The decision was taken after a marathon meeting of the national hoho (national assembly) of the outfit at Khehoi camp near Dimapur in Nagaland where all key militant leaders and armed functionaries including Khaplang’s longtime associates like self-styled General Khole Konyak and Kitovi Zhimomi attended.
The main charges against Khaplang are “dictatorial and remote controlled type of administration”, his decision to remove ‘General Konyak’ as the chief of armed wing of his group and his non-committal approach towards Naga reconciliation.
“Khaplang allegedly not only hampered efforts to bring peace and reconciliation in Naga homeland but also remained non-committal on all the burning issues owing to his self-exiled nature of existence for more than ten years,” intelligence sources said attributing the remarks to a statement from the outfit after the emergency meeting.
The disgruntled NSCN (Khaplang) functionaries have since elected ‘Gen. Khole Konyak’ as the acting chairman. The Khole Konyak cap was not happy with Khaplang’s constant refusal to permit “participation of the group” formally in the reconciliation meetings with other militant groups like NSCN (Isak-Muivah) since September 18th, 2010.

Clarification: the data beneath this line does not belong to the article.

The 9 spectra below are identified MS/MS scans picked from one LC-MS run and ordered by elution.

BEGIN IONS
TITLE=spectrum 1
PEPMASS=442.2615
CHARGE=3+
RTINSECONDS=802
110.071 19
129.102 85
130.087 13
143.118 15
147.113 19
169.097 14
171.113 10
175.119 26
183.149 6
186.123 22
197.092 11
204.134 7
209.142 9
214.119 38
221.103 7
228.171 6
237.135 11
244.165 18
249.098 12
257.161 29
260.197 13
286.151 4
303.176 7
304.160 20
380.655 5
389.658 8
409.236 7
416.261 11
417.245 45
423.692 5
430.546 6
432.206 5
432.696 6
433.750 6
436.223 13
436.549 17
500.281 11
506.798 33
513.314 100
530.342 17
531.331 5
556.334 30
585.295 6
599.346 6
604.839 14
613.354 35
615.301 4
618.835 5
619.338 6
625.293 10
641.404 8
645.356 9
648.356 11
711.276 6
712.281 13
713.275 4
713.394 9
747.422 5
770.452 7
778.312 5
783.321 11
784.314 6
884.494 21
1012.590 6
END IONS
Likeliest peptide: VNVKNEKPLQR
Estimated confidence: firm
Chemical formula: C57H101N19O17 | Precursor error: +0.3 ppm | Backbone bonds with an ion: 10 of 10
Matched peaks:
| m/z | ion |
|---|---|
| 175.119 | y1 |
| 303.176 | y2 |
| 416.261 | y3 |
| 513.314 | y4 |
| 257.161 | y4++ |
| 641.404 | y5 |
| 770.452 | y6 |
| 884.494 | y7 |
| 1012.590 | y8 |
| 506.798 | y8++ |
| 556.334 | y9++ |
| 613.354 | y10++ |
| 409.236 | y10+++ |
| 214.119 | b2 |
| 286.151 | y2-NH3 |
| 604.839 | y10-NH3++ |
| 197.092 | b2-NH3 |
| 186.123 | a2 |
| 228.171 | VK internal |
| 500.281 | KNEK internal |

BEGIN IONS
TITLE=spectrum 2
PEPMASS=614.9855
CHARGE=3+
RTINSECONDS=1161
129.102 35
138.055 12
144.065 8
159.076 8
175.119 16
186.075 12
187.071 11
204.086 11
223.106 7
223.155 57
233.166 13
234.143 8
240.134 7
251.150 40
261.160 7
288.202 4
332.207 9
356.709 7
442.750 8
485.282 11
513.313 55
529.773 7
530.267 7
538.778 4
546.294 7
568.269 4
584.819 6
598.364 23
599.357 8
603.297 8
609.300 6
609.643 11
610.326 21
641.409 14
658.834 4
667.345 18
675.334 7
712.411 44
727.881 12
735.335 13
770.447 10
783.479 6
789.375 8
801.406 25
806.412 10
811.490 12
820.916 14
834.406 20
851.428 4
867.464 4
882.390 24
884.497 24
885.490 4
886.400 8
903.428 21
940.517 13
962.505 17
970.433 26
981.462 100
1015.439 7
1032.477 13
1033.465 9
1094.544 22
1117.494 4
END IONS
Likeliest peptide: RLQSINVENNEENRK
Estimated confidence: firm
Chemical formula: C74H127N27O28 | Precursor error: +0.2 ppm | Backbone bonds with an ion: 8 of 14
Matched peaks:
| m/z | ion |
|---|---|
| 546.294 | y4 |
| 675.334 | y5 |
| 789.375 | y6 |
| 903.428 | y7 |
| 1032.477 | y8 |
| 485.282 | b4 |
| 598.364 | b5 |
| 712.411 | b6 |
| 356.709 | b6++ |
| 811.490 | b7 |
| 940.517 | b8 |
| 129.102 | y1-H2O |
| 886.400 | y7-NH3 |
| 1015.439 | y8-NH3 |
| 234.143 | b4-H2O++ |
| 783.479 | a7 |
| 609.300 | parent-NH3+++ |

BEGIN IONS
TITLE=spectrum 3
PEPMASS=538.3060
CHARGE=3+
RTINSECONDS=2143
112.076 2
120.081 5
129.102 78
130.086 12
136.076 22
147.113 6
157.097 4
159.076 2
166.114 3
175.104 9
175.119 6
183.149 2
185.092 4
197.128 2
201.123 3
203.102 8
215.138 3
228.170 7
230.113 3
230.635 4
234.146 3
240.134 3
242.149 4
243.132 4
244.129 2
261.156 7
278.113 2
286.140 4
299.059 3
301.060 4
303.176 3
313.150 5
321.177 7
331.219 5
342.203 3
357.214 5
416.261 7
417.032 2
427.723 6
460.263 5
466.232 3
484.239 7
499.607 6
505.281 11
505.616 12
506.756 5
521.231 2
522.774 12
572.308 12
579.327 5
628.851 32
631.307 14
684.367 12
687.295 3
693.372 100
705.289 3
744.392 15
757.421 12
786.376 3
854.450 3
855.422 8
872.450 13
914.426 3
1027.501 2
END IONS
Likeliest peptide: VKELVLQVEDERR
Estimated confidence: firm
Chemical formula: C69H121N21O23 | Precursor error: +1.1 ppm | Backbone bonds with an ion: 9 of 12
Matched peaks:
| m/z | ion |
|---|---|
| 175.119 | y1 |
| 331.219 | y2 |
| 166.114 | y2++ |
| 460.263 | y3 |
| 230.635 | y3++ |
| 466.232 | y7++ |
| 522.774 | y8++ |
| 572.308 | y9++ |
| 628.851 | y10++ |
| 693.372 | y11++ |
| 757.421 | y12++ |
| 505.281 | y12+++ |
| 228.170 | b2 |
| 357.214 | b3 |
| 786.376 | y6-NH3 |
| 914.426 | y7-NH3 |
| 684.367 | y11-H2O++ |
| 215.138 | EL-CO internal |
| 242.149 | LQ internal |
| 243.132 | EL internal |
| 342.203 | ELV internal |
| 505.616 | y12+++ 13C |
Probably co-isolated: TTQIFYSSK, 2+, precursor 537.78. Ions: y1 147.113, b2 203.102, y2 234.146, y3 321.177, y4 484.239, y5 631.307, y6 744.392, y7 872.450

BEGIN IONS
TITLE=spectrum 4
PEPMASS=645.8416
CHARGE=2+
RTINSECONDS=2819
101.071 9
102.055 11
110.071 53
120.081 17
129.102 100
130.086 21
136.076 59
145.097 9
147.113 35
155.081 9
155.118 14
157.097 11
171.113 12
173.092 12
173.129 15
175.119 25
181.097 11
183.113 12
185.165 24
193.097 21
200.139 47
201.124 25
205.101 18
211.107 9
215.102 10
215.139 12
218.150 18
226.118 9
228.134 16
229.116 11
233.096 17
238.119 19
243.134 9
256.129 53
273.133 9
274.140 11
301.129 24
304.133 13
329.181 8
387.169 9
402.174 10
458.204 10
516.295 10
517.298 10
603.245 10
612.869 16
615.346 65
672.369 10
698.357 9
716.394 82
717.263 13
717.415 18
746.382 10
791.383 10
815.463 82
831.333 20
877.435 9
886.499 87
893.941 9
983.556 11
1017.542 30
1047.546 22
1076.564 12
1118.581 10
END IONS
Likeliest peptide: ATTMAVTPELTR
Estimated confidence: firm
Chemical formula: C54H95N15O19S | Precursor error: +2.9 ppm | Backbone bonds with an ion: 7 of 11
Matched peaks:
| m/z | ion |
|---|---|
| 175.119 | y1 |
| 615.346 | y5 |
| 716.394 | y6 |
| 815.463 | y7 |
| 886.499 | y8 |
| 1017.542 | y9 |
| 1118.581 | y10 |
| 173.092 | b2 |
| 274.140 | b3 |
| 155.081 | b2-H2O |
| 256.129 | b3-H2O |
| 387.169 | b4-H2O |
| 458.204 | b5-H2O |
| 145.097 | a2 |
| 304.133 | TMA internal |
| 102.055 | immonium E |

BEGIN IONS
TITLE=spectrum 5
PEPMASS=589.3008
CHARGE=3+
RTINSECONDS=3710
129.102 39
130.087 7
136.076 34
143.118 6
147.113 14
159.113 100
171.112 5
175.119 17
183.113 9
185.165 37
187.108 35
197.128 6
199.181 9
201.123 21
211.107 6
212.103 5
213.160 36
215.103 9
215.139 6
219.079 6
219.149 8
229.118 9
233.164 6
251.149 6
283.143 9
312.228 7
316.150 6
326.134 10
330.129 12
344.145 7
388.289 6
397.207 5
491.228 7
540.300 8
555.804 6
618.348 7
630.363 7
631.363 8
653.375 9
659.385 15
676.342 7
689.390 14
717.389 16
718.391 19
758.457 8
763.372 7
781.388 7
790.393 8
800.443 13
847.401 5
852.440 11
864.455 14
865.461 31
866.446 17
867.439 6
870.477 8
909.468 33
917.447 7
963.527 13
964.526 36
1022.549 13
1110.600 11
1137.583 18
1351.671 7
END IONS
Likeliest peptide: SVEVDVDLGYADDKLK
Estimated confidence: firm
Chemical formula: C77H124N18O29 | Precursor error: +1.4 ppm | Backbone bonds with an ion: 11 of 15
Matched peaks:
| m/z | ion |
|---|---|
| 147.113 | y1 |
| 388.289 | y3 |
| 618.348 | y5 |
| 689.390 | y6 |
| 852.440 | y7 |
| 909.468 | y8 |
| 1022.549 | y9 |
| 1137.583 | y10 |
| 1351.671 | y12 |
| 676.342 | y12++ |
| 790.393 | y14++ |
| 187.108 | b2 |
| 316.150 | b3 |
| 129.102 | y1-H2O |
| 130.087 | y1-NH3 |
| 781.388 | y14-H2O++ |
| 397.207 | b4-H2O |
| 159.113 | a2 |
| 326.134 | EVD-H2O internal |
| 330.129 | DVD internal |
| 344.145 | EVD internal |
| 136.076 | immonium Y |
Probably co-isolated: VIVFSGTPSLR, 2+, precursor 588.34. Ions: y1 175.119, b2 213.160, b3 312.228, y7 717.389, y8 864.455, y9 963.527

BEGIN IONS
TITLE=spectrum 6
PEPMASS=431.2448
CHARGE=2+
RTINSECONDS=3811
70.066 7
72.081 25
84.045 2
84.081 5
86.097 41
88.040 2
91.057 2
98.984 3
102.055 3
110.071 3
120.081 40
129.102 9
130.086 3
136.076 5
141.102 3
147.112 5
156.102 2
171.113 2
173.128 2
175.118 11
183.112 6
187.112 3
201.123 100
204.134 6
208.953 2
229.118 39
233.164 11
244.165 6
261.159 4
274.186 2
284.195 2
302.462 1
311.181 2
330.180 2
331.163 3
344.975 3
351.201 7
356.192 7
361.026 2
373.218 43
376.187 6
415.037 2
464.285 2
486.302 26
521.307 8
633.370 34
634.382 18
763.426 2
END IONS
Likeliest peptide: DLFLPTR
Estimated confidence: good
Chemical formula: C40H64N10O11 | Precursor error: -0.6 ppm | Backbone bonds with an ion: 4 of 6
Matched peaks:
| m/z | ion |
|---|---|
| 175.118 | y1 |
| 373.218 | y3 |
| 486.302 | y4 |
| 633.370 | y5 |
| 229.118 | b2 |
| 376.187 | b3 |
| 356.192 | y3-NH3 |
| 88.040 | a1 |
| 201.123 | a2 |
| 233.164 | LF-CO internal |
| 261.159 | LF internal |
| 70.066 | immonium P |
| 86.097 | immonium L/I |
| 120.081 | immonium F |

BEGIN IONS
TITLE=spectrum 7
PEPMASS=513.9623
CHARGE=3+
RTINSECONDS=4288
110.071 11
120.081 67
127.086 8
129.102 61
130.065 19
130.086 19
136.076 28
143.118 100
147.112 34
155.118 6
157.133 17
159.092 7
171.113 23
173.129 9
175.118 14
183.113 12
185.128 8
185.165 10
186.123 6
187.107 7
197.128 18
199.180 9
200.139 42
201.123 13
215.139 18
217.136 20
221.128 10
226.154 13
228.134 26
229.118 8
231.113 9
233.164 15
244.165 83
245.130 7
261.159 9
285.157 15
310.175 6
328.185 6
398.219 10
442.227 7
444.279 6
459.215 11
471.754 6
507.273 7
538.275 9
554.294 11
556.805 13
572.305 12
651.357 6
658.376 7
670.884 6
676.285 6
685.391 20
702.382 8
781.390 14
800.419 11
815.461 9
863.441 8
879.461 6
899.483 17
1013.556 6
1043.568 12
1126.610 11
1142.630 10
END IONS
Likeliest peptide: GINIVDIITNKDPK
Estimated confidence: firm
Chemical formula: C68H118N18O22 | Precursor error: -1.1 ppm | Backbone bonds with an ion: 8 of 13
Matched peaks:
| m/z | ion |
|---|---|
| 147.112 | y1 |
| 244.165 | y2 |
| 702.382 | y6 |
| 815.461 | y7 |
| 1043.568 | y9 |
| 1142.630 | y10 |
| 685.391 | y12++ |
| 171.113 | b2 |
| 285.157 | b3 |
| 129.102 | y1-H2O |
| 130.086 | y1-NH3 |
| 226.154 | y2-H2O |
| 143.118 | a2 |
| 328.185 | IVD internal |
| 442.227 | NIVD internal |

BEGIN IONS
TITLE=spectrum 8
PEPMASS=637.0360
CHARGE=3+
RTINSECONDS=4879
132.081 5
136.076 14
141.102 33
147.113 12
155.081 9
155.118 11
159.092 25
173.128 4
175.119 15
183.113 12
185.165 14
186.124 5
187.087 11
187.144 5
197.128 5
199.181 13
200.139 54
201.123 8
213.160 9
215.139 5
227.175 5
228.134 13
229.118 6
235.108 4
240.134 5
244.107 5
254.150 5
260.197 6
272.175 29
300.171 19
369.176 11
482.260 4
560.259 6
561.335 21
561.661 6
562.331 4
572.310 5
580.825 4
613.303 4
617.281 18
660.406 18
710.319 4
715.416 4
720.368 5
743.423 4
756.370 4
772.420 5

Contrary to the wishes of a formidable section of NSCN(K) functionaries, Khaplang, according to intelligence sources, Khaplang had also refused to meet NSCN (IM) leaders Thuingaleng Muivah and Isak Chishi Swu earlier this year when the two leaders visited Nagaland.
The government of India and the intelligence agencies are keeping close eyes on the development as the episode smacks largely of ethnic feuds.
The impeachment and expulsion of Khaplang would essentially mean that the potent militant group NSCN will have now three factions - one headed by Swu and Muivah, another headed by ‘expelled’ Khaplang and the third to be led by Khole Konyak and his associates like Kitovi Zhimomi in the NSCN (K).
The split in NSCN (K) has alerted the security agencies as all such splits in guerilla groups in the northeast is always followed by intense tribal feuds. S S Khaplang, who is originally a Hemi Naga from Myanmar is not a suave operator and prefers to stay ‘underground’ and function from hideouts, holds considerable support among tribes in Mon, Tuensang and Kiphrie regions in Nagaland and also parts of Arunachal Pradesh. He is at present reportedly operating from his camp in Pangmi jungles of Myanmar.
Khaplang had originally distanced himself from Phizo’s Naga movement and was heading a fledgling Eastern Naga Hill Revolutionary Council fighting both Myanmar and Indian army.
He was dragged to ‘Naga movement’ in 1975 after Phizo-led NNC had split. Khaplang along with Isak Chishi Swu and Thuingaleng Muivah formed NSCN but the NSCN split in 1988 after bloody clash between the loyalists of Swu and Muivah and Khaplang where in over 300 cadres of different tribes were reportedly killed.